Solar is a great, clean way to produce power. This morning I was at an inspirational event, where the community had raised money to install panels on the Wellington Cancer Society’s patient’s house.
More than $76,000 was raised to install 116 solar panels on Margaret Stewart House, next to Wellington hospital and it’s estimated to save more than $300,000 across the 25-year warranty. I spoke with some of the patients about staying there and they expressed warmth about the service they received. It definitely beats staying at a cheap motel by yourself when you have weeks of treatment to go through. I’m glad more money can now be spent on supporting Kiwis with cancer than just paying more on the power bills.
Here’s what I said at the official opening this morning:
Kia ora ngā mihi nui, kia koutou, kia ora.
It’s great to be here with you all today to share in the celebration.
I always like to start at the beginning. In a book a few of you will recognise, it was once said, ‘let there be light,’ so let’s start there with the light. Now about 150 million kilometres away, at the centre of our solar system, our sun burns bright. At its core, hydrogen atoms are fused into helium by nuclear fusion. After billions of collisions the sunlight takes – can you believe this 10,000 to 170,000 years to finally reach the surface and escape into space. Those photons of energy then travel at the speed of light for eight minutes to reach Earth and if they hit a solar panel – free, clean electricity is produced.
It’s fantastic to see the 116 solar panels on top of Margaret Stewart House grabbing some of those photons. It’s great to think hundreds of thousands of dollars will be saved to be spent on more important things like caring for Kiwis with cancer, than just paying the power bill. It’s inspiring to see how community fundraising got those panels up thee.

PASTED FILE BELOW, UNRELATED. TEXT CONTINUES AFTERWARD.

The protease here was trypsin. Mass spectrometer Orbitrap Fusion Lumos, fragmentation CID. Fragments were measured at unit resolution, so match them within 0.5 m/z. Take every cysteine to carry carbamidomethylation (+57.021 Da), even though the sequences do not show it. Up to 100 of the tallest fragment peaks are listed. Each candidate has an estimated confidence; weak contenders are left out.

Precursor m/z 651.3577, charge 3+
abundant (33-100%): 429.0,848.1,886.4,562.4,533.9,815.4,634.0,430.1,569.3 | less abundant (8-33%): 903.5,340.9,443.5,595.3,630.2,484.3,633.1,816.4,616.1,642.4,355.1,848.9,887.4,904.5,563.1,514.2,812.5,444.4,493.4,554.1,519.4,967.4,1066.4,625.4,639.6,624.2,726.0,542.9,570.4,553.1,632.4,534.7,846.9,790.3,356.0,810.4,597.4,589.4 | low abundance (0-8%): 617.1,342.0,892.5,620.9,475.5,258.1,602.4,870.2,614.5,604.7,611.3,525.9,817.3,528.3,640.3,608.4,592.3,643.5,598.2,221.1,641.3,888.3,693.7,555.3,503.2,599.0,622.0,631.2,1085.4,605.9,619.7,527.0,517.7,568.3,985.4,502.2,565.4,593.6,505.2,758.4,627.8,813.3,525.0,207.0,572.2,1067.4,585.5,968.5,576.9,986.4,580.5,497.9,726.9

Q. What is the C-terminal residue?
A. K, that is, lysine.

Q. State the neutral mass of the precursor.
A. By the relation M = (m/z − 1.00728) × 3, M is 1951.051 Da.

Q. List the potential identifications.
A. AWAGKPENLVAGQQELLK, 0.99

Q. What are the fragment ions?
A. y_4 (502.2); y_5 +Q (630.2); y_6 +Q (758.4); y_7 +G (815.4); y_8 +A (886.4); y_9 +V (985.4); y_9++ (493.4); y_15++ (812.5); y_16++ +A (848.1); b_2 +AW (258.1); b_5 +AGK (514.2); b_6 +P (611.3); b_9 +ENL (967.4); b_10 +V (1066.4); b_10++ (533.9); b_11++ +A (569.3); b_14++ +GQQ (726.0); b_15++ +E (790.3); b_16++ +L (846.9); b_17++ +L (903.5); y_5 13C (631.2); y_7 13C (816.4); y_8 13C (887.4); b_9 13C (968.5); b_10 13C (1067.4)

Just across my lifetime the costs of producing solar power have dropped by 99% – just like computers, and continue to drop rapidly. We don’t have to drill, mine and frack fossil fuels any more that harm our planet. Some in the industry want to stop solar’s growth with taxes, ridiculous red tape and unfair rules for their own self-interest but no one can stop the sun – even Maui could only slow it down! I’m privileged to be here to join the celebrations with you and I think it’s because I’ve been championing clean energy and campaigning for a fair go for solar in Parliament.
My vision is solar panels on schools, universities, prisons, hospitals and even Parliament producing clean, cheap energy. We could be the envy of the world and the first 100% renewable country. Congratulations again, thank you to everyone who donated and make this fantastic achievement possible. I guess you could call this a very empowered initiative!